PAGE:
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Pollution Prompts Beach Closings to Double Along New York and New Jersey Coasts
Region is Home to Nation’s Largest Percentage Jump in Beach Closings, Says New Report

NEW YORK (August 7, 2007) – Beach closings and warnings due to pollution nearly doubled along New York and New Jersey coastlines, according to the 17th annual beach water quality report released today by the Natural Resources Defense Council (NRDC). The report, “Testing the Waters: A Guide to Water Quality at Vacation Beaches,” tallied over one thousand closing and health advisory days along New York’s and New Jersey’s Atlantic Ocean and Long Island Sound coastlines in 2006, leading to a 96 percent jump from the year before. Connecticut’s closing and advisory days also saw an increase, climbing 12 percent from 2005.
 
“Vacations are being ruined and families can’t use the beaches in their own communities because of the pollution in our beachwater,” said Sarah Chasis, director of NRDC’s Oceans Initiative. “This pollution stems from the sewage and contaminated stormwater that are permitted to enter our swimming waters. We need to stop this pollution at its source instead of allowing it to consistently cut short family trips to the beach every summer season.”
 
New York State beaches (including those along the Great Lakes) had 1,280 closing and advisory days in 2006, a 55 percent increase from 827 days in 2005. Approximately two-thirds (67 percent) of these closing and advisory days were preemptive rain advisories that are issued after rainfall, which carries pollution from land and overflowing sewers into the ocean. Beachwater quality tests showing unhealthy bacteria levels accounted for 29 percent of the closings and advisories. The principal known sources of beachwater contamination are polluted stormwater and sewage.
 
Suffolk County beaches accounted for almost 40 percent of the state’s total closures and advisories, more closing and advisory days than any other county in the state. This is largely due to stormwater runoff that flushes pollution into beachwater during heavy rains. Suffolk County also had a number of beaches that exceeded safe bacteria levels nearly one out of every four times they were tested.
 
“Every time we close a beach we are not only hindering our local economy we are also diminishing our quality of life,” said Adrienne Esposito, executive director of Citizens Campaign for the Environment. “We live near the water so that we can enjoy access to the waterways and engage in activities that enrich our lives, including swimming, shell fishing and spending time at the beach with our family and friends. Safe, clean beaches enhance our lives and protecting them needs to be a political priority as it is a public priority.”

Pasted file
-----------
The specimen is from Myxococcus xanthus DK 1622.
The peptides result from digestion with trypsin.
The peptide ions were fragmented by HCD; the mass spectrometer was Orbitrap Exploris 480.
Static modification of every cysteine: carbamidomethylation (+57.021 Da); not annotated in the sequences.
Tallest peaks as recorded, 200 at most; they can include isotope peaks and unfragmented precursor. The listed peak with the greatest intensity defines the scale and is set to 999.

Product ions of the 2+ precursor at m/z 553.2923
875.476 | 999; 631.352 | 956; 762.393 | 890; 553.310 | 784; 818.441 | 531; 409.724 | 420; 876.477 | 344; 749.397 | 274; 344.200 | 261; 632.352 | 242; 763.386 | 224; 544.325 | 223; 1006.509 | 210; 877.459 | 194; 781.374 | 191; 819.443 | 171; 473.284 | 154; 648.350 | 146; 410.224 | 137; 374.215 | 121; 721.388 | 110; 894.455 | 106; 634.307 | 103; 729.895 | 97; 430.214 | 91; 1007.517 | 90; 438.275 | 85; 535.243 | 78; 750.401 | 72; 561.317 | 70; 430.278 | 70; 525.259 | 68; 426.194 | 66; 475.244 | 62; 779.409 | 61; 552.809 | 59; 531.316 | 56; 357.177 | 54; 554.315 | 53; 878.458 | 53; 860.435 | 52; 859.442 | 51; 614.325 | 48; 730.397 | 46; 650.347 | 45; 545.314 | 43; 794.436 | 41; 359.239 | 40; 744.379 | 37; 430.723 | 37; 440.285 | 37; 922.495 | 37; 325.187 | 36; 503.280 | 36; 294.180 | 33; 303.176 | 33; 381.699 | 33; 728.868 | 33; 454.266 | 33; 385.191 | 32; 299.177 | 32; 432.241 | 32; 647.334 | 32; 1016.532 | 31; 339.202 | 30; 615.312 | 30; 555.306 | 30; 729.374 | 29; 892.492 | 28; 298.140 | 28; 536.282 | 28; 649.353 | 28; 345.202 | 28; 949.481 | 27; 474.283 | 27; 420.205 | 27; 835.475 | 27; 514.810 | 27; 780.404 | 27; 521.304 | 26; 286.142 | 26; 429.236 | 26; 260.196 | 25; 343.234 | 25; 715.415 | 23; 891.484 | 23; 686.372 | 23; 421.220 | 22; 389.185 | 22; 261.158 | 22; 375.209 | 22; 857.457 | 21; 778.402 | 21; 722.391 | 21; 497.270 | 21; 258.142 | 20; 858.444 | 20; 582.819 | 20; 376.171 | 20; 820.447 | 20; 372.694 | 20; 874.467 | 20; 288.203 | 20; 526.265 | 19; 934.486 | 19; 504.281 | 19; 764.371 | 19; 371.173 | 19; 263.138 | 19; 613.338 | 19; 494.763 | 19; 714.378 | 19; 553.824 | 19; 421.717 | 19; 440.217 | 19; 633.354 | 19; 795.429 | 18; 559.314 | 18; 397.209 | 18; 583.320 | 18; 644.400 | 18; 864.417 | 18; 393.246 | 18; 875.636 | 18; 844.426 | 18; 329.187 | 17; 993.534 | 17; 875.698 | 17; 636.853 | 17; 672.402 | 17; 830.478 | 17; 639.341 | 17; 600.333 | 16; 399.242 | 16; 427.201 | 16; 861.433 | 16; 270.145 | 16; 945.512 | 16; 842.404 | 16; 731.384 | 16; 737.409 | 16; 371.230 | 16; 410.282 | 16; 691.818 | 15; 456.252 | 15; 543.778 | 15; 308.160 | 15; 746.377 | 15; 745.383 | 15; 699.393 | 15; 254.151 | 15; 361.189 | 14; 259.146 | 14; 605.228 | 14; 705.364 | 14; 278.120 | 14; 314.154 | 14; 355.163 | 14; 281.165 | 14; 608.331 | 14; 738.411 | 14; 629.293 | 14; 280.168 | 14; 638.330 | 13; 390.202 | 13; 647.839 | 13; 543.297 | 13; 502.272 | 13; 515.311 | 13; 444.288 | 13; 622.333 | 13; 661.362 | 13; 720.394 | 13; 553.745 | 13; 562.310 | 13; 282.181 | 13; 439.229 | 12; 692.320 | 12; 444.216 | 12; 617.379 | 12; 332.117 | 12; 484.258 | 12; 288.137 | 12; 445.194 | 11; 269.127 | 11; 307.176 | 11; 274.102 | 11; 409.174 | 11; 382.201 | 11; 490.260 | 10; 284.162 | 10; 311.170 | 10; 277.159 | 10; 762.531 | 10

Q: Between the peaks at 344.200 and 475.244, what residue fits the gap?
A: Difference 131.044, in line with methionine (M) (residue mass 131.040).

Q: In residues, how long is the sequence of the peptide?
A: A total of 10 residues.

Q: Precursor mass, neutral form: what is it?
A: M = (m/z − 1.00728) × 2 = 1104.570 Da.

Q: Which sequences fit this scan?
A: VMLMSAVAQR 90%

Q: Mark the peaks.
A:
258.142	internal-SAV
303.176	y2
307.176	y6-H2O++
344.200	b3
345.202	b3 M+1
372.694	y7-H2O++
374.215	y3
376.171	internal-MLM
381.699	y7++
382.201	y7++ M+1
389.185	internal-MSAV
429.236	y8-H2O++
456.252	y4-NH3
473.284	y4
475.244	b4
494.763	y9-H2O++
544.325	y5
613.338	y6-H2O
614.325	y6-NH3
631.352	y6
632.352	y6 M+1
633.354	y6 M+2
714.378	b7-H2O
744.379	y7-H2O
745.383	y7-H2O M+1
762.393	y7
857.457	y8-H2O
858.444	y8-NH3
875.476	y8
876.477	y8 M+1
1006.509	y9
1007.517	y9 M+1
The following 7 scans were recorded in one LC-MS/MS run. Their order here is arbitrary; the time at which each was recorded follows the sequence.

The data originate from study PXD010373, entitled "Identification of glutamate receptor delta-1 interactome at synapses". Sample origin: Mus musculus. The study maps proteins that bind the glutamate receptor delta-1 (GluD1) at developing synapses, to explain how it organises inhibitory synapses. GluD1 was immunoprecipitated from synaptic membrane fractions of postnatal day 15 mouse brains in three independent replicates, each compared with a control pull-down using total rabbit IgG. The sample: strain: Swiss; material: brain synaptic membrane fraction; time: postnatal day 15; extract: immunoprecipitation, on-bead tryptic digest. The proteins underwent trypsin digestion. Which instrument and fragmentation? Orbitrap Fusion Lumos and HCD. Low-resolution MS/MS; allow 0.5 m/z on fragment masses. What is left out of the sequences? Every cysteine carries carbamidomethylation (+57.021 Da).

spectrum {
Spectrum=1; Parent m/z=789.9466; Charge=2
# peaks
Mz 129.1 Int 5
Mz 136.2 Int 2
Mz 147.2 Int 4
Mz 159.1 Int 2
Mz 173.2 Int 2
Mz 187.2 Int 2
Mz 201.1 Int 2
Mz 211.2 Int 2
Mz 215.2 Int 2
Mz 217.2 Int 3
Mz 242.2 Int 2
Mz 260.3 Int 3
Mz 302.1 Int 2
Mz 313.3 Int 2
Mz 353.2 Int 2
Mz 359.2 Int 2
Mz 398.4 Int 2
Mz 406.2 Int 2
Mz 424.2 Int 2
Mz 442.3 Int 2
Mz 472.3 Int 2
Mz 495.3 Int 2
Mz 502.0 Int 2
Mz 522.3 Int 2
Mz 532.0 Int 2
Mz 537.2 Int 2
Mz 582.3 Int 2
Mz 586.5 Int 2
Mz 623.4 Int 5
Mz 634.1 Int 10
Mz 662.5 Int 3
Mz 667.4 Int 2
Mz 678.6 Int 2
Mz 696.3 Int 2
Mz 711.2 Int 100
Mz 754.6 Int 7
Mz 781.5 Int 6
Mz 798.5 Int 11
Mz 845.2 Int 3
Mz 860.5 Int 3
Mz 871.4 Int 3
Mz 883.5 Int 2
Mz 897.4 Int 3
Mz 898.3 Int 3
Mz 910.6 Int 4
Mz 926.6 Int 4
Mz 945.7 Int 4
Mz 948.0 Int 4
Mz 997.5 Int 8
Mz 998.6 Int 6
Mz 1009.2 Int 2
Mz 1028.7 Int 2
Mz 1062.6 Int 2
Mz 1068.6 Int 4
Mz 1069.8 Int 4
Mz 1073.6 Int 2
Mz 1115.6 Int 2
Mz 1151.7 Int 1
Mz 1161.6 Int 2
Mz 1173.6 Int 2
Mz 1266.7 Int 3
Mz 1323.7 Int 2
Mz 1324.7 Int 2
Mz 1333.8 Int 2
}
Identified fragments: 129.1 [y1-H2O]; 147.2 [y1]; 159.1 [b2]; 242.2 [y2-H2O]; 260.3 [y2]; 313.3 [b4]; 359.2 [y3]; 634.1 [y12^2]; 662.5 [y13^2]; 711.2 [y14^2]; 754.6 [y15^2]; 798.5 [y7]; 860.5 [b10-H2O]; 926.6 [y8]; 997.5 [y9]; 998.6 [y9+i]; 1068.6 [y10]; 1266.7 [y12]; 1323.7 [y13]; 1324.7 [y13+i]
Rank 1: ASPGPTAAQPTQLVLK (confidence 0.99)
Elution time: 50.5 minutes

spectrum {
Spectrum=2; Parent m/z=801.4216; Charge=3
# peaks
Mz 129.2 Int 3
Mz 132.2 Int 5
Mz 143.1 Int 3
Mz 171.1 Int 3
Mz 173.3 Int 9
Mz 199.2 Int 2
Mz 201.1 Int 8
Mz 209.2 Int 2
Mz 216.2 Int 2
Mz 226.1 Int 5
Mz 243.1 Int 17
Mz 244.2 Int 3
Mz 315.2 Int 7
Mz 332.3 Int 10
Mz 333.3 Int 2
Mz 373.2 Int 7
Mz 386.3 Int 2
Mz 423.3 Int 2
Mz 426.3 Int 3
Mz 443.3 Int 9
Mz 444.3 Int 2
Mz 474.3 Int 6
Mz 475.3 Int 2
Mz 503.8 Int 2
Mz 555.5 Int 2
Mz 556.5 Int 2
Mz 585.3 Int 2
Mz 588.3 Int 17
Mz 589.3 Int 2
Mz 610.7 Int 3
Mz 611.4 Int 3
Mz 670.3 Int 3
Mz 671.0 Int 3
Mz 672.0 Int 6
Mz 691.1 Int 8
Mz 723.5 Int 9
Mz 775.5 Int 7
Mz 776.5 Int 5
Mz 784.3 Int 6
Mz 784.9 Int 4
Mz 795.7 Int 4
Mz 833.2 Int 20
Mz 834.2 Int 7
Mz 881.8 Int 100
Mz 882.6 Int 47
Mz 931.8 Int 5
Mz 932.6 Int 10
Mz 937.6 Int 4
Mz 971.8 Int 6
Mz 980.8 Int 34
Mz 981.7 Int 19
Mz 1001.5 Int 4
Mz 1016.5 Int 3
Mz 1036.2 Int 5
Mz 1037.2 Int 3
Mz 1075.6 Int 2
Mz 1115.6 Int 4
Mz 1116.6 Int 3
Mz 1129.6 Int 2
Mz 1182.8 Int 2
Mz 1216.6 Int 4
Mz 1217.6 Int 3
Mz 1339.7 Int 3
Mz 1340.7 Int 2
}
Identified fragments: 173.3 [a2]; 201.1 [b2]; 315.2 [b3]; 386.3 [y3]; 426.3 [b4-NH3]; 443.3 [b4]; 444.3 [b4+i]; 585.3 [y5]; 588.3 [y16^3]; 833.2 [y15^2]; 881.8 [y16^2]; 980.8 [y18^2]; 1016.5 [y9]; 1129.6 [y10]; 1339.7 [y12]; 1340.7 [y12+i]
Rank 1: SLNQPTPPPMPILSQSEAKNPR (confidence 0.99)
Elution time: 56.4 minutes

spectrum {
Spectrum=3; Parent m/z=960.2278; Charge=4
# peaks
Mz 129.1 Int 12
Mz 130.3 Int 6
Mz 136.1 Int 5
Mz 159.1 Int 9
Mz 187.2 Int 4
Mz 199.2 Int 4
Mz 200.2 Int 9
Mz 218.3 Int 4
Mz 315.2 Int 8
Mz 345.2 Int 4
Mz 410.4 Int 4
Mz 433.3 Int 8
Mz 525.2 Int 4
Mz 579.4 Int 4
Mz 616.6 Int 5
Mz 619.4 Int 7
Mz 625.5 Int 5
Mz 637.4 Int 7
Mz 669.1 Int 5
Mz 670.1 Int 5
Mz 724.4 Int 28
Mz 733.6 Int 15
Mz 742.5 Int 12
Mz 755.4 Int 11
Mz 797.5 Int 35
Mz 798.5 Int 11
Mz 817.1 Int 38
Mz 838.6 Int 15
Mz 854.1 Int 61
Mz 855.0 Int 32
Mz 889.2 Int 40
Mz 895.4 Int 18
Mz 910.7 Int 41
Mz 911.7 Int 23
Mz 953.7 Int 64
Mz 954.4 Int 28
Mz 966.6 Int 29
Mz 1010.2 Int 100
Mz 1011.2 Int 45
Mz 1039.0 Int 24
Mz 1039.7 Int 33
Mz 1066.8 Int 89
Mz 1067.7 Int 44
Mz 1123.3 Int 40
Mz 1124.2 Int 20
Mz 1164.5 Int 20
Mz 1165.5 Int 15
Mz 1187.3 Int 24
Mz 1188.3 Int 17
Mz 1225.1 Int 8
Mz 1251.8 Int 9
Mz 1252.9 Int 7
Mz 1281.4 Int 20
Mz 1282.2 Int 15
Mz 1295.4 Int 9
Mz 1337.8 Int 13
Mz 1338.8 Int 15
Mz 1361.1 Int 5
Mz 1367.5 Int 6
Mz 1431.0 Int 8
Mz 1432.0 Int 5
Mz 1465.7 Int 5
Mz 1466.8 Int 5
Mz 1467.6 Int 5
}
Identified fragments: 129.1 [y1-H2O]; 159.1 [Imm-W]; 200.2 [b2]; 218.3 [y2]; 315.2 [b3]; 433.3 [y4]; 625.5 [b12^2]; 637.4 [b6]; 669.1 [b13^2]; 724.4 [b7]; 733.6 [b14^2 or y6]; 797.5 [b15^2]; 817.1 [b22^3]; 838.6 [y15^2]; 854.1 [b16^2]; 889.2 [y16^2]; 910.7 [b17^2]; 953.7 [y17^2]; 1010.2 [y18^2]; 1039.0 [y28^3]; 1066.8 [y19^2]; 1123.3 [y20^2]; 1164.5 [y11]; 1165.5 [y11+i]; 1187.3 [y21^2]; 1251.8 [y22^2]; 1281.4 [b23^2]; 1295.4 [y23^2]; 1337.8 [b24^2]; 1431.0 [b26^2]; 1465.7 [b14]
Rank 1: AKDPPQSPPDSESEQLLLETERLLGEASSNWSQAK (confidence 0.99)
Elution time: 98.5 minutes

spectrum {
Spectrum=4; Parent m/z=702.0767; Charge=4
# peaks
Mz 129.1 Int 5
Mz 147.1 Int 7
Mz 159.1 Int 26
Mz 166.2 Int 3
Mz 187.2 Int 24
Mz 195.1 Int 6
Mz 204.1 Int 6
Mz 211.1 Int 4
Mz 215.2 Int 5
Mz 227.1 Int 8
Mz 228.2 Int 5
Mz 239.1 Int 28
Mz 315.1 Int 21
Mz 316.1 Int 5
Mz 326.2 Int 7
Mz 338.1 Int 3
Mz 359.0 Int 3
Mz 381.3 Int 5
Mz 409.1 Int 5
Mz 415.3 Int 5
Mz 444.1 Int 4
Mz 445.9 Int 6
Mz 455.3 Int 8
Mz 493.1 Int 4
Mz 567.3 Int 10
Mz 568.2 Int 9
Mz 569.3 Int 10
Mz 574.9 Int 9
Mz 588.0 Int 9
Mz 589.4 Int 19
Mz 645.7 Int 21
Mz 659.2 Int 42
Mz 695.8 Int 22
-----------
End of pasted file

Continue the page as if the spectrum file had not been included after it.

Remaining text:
Most of New York City’s beach closings and advisories were pre-emptive. These occur when, for example, the city’s sewer system discharges raw sewage directly into the area’s waterways.  As little as just one-fifth of an inch of rainfall could trigger these advisories and closings. The majority of the city’s sewers were designed long ago to collect both sewage and storm runoff but today about 27 billion gallons of this bacteria-laden mix overflow annually into the waters around the city. When the city preemptively issues a beach health advisory, it posts a notice onsite. However, when beachwater samples exceed public health standards for bacteria, the city does not automatically require beaches to close or even issue a health advisory.
 
“The city’s attempts at containing sewage overflow have been focused on the construction of hugely expensive tanks and other engineering ‘fixes’ that alone won’t solve the problem,” said Larry Levine, an attorney in NRDC’s New York office. “By incorporating ‘green’ solutions – like more street trees, green roofs, and porous pavement – we can capture stormwater where it falls, instead of letting it overwhelm our sewers, flushing raw sewage directly into our recreational waters.”
 
New Jersey beaches had 134 closing and advisory days in 2006, a 70 percent rise from 79 in 2005. Preemptive closings due to rain accounted for 65 percent of the total, and the remaining 35 percent were due water sampling results that showed unsafe levels of bacteria. Stormwater is the principal source of pollution at New Jersey beaches. New Jersey is also home this year to a Beach Bum – one of the country’s most polluted beaches. NRDC named Beachwood Beach West in Ocean County, NJ a Beach Bum because it failed to meet health standards 60 percent of the time it was tested. 
 
New Jersey requires all beachwater samples that show high bacteria levels to be retested before taking any protective action. It takes roughly 48 hours to announce a beach closure after its water has been contaminated. However, for the first time this summer, New Jersey is conducting a rapid-testing pilot program, which, if proven effective, could greatly improve testing procedures and shorten response times in New Jersey and around the country.
 
Connecticut beaches had a 12 percent increase in closings and advisories in 2006, totaling 224 days. Preemptive closures due to rainfall accounted for 78 percent of the closing and advisory days, while beachwater samples showing high bacteria levels accounted for 18 percent. Stormwater run-off is to blame for at least 66 percent of the high bacteria levels at Connecticut’s beaches.